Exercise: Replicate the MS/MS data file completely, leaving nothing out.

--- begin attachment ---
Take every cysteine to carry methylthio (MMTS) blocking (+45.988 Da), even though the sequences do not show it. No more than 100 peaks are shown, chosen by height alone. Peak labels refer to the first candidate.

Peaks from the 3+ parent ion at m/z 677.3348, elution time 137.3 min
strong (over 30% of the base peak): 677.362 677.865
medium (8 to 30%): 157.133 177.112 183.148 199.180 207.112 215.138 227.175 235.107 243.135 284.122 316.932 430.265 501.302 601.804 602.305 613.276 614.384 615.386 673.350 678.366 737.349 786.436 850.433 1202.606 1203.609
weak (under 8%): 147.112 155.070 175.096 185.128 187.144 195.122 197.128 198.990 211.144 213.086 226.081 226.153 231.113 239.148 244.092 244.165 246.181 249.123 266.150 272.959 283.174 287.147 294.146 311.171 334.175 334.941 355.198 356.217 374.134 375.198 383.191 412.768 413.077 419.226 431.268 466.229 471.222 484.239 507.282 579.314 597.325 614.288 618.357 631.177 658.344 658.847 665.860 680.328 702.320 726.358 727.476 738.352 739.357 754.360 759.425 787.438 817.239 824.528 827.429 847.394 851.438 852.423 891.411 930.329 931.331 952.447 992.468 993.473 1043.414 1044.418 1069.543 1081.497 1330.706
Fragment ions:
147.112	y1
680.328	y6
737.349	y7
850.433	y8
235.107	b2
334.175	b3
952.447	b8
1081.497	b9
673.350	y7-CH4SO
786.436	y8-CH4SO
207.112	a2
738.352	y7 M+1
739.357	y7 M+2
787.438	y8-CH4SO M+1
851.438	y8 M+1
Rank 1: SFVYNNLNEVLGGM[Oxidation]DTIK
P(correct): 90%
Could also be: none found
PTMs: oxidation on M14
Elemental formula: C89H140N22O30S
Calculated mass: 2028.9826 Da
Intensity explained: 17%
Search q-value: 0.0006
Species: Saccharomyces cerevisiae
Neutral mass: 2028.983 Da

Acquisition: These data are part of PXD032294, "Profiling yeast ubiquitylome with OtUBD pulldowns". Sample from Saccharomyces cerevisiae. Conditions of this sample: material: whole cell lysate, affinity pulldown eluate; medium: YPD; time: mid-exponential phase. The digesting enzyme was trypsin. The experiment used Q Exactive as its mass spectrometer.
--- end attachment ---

Take every cysteine to carry methylthio (MMTS) blocking (+45.988 Da), even though the sequences do not show it. No more than 100 peaks are shown, chosen by height alone. Peak labels refer to the first candidate.

Peaks from the 3+ parent ion at m/z 677.3348, elution time 137.3 min
strong (over 30% of the base peak): 677.362 677.865
medium (8 to 30%): 157.133 177.112 183.148 199.180 207.112 215.138 227.175 235.107 243.135 284.122 316.932 430.265 501.302 601.804 602.305 613.276 614.384 615.386 673.350 678.366 737.349 786.436 850.433 1202.606 1203.609
weak (under 8%): 147.112 155.070 175.096 185.128 187.144 195.122 197.128 198.990 211.144 213.086 226.081 226.153 231.113 239.148 244.092 244.165 246.181 249.123 266.150 272.959 283.174 287.147 294.146 311.171 334.175 334.941 355.198 356.217 374.134 375.198 383.191 412.768 413.077 419.226 431.268 466.229 471.222 484.239 507.282 579.314 597.325 614.288 618.357 631.177 658.344 658.847 665.860 680.328 702.320 726.358 727.476 738.352 739.357 754.360 759.425 787.438 817.239 824.528 827.429 847.394 851.438 852.423 891.411 930.329 931.331 952.447 992.468 993.473 1043.414 1044.418 1069.543 1081.497 1330.706
Fragment ions:
147.112	y1
680.328	y6
737.349	y7
850.433	y8
235.107	b2
334.175	b3
952.447	b8
1081.497	b9
673.350	y7-CH4SO
786.436	y8-CH4SO
207.112	a2
738.352	y7 M+1
739.357	y7 M+2
787.438	y8-CH4SO M+1
851.438	y8 M+1
Rank 1: SFVYNNLNEVLGGM[Oxidation]DTIK
P(correct): 90%
Could also be: none found
PTMs: oxidation on M14
Elemental formula: C89H140N22O30S
Calculated mass: 2028.9826 Da
Intensity explained: 17%
Search q-value: 0.0006
Species: Saccharomyces cerevisiae
Neutral mass: 2028.983 Da

Acquisition: These data are part of PXD032294, "Profiling yeast ubiquitylome with OtUBD pulldowns". Sample from Saccharomyces cerevisiae. Conditions of this sample: material: whole cell lysate, affinity pulldown eluate; medium: YPD; time: mid-exponential phase. The digesting enzyme was trypsin. The experiment used Q Exactive as its mass spectrometer.